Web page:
The opinion of the court was delivered by: Hillman, District Judge
This matter concerns the determination of which entity or person is liable to pay for a multi-million dollar state court jury verdict in favor of a plaintiff who sued the County of Camden, New Jersey for injuries he sustained when he drove off the road and into a guardrail owned and maintained by the County. Presently before the Court are the motions of Assistant County Counsel Donna Whiteside and Meadowbrook Insurance Group to dismiss fourth-party plaintiff Scibal Associates, Inc.'s claims against them. Also before the Court is Whiteside's motion to stay discovery. For the reasons expressed below, Meadowbrook's and Whiteside's motions to dismiss will be granted, and Whiteside's motion to stay discovery will be denied.
On December 23, 2004, Nicholas Anderson was driving on Raritan Avenue in Waterford, New Jersey when he drove off the road and hit a guardrail. Anderson sustained serious injuries, including an amputated leg and nearly amputated arm. On December 20, 2006, Anderson filed suit in New Jersey state court against the County of Camden (the "County"), which owned and maintained the road and guardrail. Anderson claimed that the County's negligent maintenance of the road and guardrail were the proximate cause of his injuries. The case went to trial, and on October 17, 2008, the jury returned a $31 million verdict against the County.*fn1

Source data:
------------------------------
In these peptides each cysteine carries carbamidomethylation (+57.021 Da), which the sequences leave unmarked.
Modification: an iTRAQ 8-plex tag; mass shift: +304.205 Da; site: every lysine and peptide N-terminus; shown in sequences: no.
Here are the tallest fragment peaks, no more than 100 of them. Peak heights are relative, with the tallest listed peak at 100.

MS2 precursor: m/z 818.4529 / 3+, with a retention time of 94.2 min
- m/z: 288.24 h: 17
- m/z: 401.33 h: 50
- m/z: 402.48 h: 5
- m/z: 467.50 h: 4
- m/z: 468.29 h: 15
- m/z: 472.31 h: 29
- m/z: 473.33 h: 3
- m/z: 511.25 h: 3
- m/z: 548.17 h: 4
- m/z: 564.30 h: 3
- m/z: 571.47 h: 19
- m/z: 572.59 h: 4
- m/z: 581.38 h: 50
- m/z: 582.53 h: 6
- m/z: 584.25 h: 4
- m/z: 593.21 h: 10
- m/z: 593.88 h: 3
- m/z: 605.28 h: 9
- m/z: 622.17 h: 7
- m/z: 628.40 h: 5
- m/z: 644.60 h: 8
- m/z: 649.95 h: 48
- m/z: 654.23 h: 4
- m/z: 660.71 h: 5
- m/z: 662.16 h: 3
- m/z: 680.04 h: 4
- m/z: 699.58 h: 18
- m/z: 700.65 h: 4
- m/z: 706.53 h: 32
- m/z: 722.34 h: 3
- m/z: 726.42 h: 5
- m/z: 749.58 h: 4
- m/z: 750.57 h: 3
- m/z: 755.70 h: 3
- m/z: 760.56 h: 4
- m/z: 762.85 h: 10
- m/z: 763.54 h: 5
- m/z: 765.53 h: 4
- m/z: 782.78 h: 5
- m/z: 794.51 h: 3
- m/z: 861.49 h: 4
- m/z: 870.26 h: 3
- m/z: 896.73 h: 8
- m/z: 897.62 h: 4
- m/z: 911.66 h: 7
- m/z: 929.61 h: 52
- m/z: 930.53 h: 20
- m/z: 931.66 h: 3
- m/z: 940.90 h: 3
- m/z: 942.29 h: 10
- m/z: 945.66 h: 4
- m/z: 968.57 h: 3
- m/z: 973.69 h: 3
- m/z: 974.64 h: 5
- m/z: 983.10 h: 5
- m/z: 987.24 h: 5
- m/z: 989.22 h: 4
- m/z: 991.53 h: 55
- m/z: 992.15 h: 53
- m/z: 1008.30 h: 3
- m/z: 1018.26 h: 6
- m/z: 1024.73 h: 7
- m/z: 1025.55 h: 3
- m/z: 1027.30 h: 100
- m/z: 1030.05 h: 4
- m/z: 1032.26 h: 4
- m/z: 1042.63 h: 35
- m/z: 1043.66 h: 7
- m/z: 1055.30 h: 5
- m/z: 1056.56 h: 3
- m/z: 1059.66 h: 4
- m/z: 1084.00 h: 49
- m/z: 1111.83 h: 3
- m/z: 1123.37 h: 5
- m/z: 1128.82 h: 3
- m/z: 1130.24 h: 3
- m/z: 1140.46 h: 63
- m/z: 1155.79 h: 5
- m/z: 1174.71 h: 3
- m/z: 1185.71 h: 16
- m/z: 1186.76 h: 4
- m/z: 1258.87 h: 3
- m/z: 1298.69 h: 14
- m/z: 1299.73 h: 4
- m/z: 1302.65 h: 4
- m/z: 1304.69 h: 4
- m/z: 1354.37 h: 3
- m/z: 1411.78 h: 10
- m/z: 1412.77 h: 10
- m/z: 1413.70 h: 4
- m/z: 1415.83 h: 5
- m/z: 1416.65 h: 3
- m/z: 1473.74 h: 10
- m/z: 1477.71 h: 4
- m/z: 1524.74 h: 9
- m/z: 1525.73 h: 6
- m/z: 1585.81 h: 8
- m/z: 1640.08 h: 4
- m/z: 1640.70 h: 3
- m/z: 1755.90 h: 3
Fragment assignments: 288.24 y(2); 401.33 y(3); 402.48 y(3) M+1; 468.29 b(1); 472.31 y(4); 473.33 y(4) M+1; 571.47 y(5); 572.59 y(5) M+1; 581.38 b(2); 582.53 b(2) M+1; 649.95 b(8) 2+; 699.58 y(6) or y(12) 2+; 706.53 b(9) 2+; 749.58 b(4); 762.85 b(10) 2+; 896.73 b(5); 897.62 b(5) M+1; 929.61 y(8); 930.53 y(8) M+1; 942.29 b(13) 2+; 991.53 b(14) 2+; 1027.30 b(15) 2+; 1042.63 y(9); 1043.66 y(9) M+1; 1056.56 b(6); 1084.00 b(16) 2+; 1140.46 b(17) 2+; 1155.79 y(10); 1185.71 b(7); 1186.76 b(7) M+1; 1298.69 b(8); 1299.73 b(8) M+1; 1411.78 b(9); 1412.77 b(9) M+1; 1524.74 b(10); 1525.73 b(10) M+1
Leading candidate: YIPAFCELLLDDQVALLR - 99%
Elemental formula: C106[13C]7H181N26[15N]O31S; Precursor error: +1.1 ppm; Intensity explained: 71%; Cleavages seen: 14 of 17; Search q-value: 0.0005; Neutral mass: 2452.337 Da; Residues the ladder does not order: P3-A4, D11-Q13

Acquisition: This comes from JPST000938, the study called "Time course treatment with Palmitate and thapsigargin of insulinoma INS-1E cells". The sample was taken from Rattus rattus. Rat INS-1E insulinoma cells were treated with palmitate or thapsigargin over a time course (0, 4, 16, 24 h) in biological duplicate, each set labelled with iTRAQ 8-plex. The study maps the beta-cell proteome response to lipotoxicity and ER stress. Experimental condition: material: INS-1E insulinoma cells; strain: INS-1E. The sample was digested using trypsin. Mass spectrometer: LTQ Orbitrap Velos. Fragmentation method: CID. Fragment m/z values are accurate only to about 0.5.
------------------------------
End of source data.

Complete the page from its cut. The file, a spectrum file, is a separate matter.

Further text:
On October 20, 2008, State National Insurance Company ("State National") filed a declaratory judgment action in this Court against the County, seeking a declaration that it does not owe coverage to the County for the Anderson lawsuit under an excess liability insurance contract. State National contends that the County's delay in notifying it of the lawsuit, its repeated representation that the case was within the County's $300,000 self-insured retention, its errors in investigating and defending the case, and its revaluation of the case four days into trial, breached the insurance contract's notice provision and the adequate investigation and defense condition to coverage. In a recently-filed amended complaint, State National also contends that Donna Whiteside, County counsel who handled the Anderson case, committed legal malpractice by not properly defending the County and State National's interests.*fn2